But price is only one component of value. The study explores the idea of loyalty in terms of the effort put in by a shopper to get to a store.
Respondents were asked when they think it’s worth driving or walking past a store to get to another to determine what makes an inconveniently located store attractive enough to overcome the lure of convenience and proximity.
Only 3% of all shopping trips involve getting to a store that is less conveniently situated than others though. This 3% average holds true for Tesco, Morrisons, Sainsbury’s and Waitrose, though only 2% of trips to Asda involve putting extra effort into the journey.
The discounters fare slightly better as 4% of Lidl shoppers go out of their way to shop there and 5% of Aldi shoppers forsake convenience in exchange for low prices.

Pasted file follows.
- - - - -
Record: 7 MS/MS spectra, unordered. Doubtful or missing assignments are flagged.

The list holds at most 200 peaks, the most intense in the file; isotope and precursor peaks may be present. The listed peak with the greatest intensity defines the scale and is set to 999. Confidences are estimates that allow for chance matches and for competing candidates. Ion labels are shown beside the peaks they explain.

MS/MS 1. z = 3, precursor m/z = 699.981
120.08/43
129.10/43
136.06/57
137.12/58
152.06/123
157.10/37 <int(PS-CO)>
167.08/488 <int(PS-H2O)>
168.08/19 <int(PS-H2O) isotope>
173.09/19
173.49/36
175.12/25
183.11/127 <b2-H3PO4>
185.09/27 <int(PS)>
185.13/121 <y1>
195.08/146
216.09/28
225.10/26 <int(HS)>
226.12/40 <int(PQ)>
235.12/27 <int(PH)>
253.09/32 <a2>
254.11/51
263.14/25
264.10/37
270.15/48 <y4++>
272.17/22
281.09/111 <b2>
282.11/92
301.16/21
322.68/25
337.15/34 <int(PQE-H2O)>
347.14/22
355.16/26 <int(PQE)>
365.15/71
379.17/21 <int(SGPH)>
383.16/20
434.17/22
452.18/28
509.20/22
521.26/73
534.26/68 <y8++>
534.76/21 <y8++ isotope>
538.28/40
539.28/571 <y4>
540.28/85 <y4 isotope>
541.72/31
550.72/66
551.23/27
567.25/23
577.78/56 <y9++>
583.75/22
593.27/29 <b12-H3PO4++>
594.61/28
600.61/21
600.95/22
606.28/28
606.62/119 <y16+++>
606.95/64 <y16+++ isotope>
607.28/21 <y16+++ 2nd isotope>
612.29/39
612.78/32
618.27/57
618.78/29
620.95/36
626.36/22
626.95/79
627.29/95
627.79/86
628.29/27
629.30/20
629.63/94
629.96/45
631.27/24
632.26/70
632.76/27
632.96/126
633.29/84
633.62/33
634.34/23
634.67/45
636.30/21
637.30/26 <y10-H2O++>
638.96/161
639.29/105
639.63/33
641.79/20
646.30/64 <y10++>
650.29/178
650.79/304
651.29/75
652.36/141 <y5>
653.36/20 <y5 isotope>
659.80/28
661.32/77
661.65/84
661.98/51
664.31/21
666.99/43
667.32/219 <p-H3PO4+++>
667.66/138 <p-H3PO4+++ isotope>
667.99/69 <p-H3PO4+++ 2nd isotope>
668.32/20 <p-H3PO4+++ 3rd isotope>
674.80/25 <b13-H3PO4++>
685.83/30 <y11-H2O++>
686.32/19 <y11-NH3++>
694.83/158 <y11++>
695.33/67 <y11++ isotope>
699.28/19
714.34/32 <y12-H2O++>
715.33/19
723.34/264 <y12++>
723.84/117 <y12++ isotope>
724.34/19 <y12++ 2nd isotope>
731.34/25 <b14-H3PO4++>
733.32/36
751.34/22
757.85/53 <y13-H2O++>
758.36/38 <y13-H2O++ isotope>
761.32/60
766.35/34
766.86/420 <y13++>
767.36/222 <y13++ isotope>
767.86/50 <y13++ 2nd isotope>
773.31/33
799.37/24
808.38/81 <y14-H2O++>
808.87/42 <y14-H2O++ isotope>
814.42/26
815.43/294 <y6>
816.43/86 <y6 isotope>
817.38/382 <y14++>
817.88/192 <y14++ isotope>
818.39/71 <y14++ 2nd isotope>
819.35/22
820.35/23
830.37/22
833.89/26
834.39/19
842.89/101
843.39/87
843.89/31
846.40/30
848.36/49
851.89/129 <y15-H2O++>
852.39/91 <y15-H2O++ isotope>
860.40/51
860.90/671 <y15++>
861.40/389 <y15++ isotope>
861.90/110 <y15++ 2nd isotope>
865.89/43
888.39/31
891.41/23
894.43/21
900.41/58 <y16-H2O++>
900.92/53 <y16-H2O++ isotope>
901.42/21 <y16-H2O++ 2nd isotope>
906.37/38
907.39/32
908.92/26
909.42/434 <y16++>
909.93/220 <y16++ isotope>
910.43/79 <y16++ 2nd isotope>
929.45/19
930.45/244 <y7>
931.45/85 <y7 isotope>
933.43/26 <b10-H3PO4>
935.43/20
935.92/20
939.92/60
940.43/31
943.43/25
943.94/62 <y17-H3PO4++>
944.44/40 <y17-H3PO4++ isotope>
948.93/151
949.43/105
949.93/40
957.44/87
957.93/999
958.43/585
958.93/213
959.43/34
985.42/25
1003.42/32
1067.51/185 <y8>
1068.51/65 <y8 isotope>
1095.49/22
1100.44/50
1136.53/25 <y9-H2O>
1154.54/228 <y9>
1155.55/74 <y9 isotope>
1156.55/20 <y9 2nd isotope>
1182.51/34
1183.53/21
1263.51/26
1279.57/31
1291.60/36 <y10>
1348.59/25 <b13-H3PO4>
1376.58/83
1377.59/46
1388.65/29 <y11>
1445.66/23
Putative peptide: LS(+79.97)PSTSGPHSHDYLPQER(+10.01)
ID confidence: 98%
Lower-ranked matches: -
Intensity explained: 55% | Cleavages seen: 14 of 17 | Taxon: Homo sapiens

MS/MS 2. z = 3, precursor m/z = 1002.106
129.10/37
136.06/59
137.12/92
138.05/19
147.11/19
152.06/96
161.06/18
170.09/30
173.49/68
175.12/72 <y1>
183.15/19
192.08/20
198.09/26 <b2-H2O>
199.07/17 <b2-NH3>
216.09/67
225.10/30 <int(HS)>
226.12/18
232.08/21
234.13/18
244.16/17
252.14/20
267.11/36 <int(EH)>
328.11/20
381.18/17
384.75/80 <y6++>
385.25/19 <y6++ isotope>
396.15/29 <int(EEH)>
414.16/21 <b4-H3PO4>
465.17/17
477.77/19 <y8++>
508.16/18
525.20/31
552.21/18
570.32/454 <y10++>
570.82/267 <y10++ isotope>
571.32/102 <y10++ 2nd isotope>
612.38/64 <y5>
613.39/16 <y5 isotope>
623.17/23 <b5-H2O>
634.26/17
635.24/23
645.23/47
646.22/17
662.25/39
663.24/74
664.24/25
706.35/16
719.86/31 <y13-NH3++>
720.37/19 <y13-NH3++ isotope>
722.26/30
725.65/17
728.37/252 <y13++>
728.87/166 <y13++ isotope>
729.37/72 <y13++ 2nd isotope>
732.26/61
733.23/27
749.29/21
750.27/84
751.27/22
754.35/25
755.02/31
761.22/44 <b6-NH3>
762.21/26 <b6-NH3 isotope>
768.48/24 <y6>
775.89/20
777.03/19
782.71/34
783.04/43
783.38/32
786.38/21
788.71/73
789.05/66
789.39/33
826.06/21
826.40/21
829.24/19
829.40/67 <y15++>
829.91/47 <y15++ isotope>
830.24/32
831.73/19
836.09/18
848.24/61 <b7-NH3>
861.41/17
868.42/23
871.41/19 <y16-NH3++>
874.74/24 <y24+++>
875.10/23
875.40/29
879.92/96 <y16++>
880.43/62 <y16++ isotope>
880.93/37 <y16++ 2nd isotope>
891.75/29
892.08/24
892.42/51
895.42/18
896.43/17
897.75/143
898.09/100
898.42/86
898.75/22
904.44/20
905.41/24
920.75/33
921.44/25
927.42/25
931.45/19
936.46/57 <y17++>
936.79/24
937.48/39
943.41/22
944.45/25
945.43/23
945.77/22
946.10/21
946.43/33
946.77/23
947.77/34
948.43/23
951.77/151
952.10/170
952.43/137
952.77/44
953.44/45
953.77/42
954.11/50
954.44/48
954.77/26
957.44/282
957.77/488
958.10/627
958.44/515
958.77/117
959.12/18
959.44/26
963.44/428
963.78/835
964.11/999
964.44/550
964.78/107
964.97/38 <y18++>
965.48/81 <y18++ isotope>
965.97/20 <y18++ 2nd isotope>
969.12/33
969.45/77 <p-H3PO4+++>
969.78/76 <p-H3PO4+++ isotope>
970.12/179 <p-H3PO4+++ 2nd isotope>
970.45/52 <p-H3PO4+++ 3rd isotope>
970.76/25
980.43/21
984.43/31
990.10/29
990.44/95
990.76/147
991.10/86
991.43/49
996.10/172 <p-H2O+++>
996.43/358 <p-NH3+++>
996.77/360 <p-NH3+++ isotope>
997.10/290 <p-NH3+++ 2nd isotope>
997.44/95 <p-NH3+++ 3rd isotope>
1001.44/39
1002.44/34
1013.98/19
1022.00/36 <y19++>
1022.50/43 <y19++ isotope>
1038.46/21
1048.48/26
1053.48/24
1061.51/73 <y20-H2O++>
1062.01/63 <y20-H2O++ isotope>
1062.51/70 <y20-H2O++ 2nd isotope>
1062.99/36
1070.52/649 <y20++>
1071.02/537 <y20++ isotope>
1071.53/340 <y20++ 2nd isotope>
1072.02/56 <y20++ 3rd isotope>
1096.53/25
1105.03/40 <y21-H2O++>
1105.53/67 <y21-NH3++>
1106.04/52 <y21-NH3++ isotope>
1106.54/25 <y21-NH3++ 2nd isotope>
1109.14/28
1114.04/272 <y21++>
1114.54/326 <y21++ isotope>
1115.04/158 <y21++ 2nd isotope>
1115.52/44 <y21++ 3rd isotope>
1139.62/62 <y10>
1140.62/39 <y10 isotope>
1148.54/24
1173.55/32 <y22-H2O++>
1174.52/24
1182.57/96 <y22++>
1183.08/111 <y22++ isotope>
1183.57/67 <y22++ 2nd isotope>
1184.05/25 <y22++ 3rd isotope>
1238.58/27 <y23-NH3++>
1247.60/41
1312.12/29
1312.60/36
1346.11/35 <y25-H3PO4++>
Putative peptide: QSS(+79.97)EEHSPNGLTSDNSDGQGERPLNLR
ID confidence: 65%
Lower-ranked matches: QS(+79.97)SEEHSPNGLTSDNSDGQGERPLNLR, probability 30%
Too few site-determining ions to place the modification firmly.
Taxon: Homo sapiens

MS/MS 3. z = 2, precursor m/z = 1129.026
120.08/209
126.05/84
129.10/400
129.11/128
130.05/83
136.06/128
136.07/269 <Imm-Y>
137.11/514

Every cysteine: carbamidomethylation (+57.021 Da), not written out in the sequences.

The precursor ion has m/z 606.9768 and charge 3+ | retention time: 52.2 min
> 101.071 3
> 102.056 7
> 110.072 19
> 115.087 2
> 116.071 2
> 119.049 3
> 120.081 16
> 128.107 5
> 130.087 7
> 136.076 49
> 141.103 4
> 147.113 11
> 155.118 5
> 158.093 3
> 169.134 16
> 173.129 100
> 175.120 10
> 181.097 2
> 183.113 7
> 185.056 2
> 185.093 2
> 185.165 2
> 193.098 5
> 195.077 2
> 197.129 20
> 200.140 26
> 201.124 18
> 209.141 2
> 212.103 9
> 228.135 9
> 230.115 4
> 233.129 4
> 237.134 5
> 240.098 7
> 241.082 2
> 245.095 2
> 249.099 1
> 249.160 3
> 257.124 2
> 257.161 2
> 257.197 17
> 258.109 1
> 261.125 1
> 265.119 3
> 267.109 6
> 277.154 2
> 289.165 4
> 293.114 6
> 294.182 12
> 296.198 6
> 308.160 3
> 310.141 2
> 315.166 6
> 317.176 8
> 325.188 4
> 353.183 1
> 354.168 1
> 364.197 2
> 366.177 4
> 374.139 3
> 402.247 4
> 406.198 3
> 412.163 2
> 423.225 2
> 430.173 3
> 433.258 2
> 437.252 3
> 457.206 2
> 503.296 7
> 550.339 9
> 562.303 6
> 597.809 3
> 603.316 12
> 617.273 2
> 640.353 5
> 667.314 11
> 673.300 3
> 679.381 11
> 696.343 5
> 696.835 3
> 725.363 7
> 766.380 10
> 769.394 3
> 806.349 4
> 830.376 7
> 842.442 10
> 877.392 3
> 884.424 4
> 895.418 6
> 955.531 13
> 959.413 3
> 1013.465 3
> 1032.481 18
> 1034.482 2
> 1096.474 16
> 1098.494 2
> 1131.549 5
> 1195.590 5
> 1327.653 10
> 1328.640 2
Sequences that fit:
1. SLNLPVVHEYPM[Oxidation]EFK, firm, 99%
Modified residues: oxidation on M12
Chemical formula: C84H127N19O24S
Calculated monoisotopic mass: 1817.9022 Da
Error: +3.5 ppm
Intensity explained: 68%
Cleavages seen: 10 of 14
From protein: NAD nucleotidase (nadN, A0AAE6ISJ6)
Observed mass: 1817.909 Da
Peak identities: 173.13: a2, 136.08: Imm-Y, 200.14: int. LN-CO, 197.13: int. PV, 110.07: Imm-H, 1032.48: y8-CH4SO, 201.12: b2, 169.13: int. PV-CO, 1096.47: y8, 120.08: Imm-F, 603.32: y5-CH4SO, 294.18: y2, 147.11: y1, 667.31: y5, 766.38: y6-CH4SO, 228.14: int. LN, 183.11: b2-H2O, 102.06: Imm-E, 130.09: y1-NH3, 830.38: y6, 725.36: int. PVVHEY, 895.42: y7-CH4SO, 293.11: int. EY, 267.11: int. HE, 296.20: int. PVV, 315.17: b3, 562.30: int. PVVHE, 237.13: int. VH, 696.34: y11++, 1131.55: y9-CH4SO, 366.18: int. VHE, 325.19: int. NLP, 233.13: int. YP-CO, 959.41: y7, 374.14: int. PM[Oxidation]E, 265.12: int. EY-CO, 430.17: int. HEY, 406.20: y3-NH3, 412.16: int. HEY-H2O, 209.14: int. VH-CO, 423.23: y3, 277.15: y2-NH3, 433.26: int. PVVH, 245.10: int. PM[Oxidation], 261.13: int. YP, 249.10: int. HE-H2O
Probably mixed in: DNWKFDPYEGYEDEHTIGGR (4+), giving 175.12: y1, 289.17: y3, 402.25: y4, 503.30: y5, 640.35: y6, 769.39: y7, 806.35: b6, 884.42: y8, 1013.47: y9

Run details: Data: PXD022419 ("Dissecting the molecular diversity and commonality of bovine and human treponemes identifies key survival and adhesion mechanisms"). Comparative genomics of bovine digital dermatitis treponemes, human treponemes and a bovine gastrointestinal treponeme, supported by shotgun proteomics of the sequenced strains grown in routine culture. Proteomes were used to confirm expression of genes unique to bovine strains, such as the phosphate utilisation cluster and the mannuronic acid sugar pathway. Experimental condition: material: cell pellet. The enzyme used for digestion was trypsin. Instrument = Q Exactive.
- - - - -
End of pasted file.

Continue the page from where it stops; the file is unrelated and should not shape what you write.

“A supermarket has to be really bad for you to drive past it to get to another,” says Roberts. “Or the destination supermarket has to be incredibly impressive to incentivise that behaviour.”
He says the big four are beginning to correct this but “as discounters open new stores it makes it easier to disregard your traditional supermarket to get a 20% saving on your bill”.
The one retailer that merits a longer journey is M&S, with 14% of trips to the premium retailer involving extra effort, perhaps due to quality on offer and that 95% of M&S products are unique to the retailer.
But price worries could increase as consumers begin to show concern over rises post-Brexit. Separate research from Aimia, which operates Nectar, shows that 53% of people say they are worried about food and drink prices rising following the Brexit vote and 50% say they will be more mindful of ways to make their money go further in 2017.
Falling out of love with rewards
The research by TCC Global reveals the third reason people switch retailer is the offer of better rewards. However, only 22% of respondents say they would spend less at a shop if it no longer offered loyalty cards, and the research finds shoppers have an average of 3.3 cards, but use only 2.5.